In our example where we analyse permit to work data, it is usually possible to identify a particular training or competency requirement for a specific individual over time and then make clear recommendations in a single e-mail to the persons’ line manager. Because training is not an immediate event, such an analysis might be compiled over some weeks. Then, the system creates an accurate consolidated report to substantiate the recommendation. Again, all of this can be automated.
Real-time displays can be used to communicate the status of the plant in an easy to understand format. Suitable industrial grade displays can be strategically positioned in the control room, permit office, workshop, laboratory and many other locations.
We have witnessed many examples where IT has installed large screens across the plant, only for these to be neglected. A real-time display with appropriate information must add immediate value to the operations personnel. If there is no clear plan for what information to display it is probably better that these screens are not installed in the first place.
Examples of actionable information on a real-time display could include the most recent shift handover information with temporary instructions, the status of abnormal jobs in progress, any exceptions or major events and overall production status. This information can then be used by permit issuers and acceptors to prioritise and plan work better.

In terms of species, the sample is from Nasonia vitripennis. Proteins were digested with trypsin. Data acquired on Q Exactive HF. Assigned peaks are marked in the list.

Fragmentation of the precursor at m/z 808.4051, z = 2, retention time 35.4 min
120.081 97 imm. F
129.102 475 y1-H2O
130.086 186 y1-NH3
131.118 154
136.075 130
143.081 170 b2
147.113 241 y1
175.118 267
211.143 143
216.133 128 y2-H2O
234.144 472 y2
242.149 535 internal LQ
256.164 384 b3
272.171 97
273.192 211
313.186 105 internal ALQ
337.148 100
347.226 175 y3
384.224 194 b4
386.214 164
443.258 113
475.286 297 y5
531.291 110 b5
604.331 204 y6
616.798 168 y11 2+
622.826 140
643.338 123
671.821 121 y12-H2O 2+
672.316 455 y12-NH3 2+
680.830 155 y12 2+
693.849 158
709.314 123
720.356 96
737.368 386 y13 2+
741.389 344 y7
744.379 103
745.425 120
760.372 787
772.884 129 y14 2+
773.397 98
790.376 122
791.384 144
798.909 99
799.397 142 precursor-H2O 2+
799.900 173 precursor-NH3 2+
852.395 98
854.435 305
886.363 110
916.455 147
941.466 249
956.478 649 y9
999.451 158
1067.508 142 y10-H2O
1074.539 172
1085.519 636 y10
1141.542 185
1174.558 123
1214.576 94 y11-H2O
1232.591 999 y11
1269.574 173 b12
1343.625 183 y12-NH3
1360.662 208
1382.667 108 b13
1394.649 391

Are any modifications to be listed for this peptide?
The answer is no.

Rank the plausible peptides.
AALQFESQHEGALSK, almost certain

About “Big Data”
Over the past few years, there has been growing interest in using “big data” to gain new safety-related insights. If some data is good, more is better, right? When new devices are connected to the safety system for monitoring worker health, environmental conditions etc., the additional data can be beneficial in monitoring behaviours and elevated risk in the workplace.
According to Wikipedia, “Big Data” refers to data sets that are too large or complex to be dealt with by traditional data-processing application software. This, therefore, will require a different technology platform, usually cloud-based.
While big data can be helpful for safety, remember it is not always a prerequisite to getting more out of your basic systems. With the right KPI metrics and proper logic in the existing systems, you can also go a long way with “small data”.
The vision of using big data combined with advanced analytics and artificial intelligence is compelling and worth considering. Our team is working actively to identify the best opportunities for these new, emerging technologies and incorporate them into the core IntelliPERMIT and OpSUITE products.
System Health Checks
Owing to the criticality of the data, a digital safety system should also undergo a regular “health check’. This service is provided by Adapt IT for our customers.